I said before that we read Harry Potter in one of my classes in Bath.  We read Harry Potter and the Prisoner of Azkaban (Can I just say that the auto-spell check did not underline Azkaban? Proof that Harry Potter is significant.) and the conversations we had about that book were really spirited, but also really interesting.  That’s another great thing about Harry Potter (From a English major’s perspective), it can be interpreted in so many ways, and so many different theories and schools of thought can be applied to it.  One of the coolest things in our British Fantasy Writers class was that we got to go to Oxford on a study trip.  While we were there, we saw Christ College at the University of Oxford and the Bodleian Library, which were used for filming in the first few movies.  We saw all kinds of landmarks from the movies and our entire class (Mostly. Some were not Potterphiles.) was really excited about everything related to Harry Potter.

I don’t really know why Harry Potter is such a part of my identity, like I said.  I think it has something to do with the fact that it can still inspire and amaze you even years after you’ve read it.

 

 

About Me: TV Shows

I’ve said again and again, but I really love TV.  And right now, there are so many fantastic shows on television.  I watch way too much TV, but I enjoy spending some time everyday escaping into a reality that can be completely different from mine.  Some of my favorite shows right now are Once Upon a Time (Which I’ve already mentioned), Castle, NashvilleModern Family, Elementary, Psych, and Grimm.  As you can maybe tell from these shows, I really like mysteries, slightly ridiculous comedy, and fairy tales.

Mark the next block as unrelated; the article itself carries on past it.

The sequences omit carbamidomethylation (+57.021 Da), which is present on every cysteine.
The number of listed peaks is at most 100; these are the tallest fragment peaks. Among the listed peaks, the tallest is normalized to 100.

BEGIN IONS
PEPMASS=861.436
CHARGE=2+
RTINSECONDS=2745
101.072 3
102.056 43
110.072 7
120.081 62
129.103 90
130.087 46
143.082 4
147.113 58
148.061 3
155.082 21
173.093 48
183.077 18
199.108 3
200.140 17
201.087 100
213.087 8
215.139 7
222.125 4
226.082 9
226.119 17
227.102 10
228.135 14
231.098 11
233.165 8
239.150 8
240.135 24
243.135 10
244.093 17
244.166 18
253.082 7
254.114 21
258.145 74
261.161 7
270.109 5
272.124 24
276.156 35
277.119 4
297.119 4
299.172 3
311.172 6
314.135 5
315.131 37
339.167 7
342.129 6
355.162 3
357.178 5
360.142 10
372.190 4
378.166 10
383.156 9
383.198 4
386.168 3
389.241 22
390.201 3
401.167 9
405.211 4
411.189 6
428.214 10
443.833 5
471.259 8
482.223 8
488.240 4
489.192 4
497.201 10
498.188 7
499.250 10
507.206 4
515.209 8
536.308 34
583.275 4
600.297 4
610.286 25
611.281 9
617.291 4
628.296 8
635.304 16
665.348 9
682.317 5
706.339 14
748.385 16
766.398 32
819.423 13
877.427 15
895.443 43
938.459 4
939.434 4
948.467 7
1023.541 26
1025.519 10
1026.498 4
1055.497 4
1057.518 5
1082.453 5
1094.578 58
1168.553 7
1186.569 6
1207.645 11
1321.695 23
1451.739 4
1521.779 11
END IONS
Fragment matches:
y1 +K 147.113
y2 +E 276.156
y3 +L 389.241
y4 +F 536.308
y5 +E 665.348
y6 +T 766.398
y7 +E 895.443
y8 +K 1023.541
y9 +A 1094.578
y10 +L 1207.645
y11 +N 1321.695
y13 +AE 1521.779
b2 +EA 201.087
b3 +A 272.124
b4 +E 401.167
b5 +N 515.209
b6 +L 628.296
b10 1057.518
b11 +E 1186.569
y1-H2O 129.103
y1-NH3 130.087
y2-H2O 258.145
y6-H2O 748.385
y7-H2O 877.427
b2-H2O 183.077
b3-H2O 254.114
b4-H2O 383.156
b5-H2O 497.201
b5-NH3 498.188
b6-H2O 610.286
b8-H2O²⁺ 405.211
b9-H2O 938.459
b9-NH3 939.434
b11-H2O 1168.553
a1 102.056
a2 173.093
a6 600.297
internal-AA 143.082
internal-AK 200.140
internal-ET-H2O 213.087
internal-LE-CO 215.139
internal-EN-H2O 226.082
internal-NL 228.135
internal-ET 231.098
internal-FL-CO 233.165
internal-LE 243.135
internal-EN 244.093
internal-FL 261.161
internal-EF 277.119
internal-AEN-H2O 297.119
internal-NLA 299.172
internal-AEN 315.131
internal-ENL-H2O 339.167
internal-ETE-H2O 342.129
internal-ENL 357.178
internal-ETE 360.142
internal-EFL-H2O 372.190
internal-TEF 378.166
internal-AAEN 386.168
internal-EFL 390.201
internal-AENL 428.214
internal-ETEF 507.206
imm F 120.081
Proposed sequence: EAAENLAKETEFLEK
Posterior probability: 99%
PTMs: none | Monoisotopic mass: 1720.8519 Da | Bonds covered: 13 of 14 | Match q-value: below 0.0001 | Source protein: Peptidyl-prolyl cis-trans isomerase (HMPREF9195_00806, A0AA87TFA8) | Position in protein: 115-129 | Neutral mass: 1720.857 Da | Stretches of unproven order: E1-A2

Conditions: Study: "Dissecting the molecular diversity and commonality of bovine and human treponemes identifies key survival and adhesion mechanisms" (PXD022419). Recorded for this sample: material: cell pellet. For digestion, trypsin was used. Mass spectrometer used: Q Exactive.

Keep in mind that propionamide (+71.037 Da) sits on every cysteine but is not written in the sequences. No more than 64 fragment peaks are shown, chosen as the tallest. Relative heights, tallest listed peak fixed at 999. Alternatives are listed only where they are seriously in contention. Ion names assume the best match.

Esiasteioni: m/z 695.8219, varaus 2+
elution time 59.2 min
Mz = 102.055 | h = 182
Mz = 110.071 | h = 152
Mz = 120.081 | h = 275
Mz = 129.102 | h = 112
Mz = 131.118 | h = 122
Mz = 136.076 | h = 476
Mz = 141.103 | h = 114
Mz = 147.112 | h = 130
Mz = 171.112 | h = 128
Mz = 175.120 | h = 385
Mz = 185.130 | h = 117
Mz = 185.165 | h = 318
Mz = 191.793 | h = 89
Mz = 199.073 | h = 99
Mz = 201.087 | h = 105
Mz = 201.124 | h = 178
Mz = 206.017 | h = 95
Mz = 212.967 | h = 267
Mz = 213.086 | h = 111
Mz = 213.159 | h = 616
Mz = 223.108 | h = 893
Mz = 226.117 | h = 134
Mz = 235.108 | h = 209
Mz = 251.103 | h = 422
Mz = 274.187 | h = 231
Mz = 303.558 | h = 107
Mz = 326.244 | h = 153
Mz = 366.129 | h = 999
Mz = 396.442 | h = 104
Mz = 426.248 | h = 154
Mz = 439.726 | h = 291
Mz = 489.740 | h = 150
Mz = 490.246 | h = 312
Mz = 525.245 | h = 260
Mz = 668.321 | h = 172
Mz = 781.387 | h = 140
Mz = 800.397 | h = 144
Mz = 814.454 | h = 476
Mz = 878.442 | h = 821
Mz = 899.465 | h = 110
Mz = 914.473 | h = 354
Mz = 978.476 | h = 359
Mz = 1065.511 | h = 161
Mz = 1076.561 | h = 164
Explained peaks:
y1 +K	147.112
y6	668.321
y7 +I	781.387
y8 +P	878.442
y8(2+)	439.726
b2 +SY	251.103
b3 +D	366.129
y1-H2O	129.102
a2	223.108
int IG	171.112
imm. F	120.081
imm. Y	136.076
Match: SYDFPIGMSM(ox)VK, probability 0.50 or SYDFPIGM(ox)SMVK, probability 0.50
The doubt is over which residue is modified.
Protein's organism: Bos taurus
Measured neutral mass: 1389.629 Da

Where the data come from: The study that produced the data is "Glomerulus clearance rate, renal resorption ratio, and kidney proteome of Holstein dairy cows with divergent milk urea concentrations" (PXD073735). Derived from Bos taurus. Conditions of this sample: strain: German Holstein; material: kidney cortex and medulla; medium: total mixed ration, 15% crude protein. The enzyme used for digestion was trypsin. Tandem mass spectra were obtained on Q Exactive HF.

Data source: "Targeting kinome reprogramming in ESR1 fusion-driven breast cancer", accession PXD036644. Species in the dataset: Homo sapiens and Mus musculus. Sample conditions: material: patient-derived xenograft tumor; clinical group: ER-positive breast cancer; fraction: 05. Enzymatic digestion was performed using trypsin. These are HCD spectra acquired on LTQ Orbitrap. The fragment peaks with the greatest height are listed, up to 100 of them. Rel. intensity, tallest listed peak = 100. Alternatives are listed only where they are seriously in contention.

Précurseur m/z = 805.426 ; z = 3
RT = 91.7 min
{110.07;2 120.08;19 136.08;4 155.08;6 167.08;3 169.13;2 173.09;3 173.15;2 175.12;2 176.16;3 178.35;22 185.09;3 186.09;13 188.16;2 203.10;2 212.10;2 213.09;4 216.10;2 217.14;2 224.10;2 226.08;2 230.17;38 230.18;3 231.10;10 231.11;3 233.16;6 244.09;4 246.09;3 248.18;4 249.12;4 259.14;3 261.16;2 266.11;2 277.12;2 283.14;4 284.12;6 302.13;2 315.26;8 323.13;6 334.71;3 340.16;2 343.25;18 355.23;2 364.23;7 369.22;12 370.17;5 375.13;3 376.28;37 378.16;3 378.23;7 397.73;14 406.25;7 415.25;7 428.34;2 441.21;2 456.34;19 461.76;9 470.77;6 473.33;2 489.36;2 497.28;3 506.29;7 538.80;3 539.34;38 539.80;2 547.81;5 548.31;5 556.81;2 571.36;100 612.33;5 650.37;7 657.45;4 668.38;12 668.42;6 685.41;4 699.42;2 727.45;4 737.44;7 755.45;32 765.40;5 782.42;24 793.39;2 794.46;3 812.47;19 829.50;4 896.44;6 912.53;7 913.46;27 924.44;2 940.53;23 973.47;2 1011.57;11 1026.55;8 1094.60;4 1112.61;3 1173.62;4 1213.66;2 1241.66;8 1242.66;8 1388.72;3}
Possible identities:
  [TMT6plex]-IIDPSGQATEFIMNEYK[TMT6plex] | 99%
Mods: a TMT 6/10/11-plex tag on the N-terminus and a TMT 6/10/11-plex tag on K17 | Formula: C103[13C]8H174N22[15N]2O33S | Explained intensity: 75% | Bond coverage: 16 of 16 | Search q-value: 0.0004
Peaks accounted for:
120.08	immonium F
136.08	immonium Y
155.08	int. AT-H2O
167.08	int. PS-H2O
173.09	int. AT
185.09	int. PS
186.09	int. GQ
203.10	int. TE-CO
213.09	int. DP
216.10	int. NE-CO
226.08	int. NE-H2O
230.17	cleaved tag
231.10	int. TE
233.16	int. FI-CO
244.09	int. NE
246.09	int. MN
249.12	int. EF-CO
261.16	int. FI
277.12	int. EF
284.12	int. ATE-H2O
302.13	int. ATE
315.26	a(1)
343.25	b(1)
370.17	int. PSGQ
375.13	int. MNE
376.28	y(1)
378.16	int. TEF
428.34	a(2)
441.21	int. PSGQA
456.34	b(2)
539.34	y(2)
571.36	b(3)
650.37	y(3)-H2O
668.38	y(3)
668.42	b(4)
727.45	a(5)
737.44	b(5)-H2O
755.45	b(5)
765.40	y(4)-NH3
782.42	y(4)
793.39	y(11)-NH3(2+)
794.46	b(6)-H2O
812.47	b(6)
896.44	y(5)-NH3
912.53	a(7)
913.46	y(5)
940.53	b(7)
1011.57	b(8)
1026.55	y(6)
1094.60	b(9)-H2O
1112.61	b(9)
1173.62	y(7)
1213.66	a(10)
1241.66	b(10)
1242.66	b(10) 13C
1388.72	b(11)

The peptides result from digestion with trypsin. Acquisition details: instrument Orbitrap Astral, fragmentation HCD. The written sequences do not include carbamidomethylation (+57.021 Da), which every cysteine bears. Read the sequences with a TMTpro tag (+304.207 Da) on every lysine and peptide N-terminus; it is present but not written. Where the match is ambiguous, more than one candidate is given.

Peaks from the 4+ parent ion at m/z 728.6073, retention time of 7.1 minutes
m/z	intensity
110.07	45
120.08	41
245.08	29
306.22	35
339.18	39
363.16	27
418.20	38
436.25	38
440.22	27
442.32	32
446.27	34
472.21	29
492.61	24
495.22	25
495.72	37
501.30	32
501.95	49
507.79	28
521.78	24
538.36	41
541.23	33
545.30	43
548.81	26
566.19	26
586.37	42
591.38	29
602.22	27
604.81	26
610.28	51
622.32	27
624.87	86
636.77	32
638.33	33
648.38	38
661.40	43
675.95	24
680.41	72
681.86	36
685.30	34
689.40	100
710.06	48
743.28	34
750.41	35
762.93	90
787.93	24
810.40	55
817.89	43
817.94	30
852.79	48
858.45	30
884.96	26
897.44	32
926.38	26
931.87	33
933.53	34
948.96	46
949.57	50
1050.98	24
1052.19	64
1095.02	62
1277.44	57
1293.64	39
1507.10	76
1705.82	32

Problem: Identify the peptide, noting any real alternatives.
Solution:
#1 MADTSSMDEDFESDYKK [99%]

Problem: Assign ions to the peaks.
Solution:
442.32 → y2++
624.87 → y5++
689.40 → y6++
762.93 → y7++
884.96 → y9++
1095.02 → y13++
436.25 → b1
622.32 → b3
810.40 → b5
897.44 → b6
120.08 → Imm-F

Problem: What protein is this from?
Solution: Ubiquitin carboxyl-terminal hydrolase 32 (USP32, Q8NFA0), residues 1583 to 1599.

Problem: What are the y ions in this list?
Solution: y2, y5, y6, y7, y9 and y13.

There are also so many shows from my childhood that I still love.  Shows like Friends, Frasier, and Will & Grace are all shows I can remember watching at different points in my life and I still like to watch reruns of them when I get the chance.  I know that it’s supposedly bad to watch a lot of TV, but I really enjoy watching all “my shows.” It’s a way for me to experience what it’s like to be a detective, or a singer, or a fake psychic, all while sitting in my living room.  Most importantly, I think all these shows are really good at dissecting human relationships and reflecting to the viewers some of the truths of the human condition.  That’s what good television can do – it can immerse you in something fantastical, but it also remains grounded in reality through the power of human relationships.

About Me: Music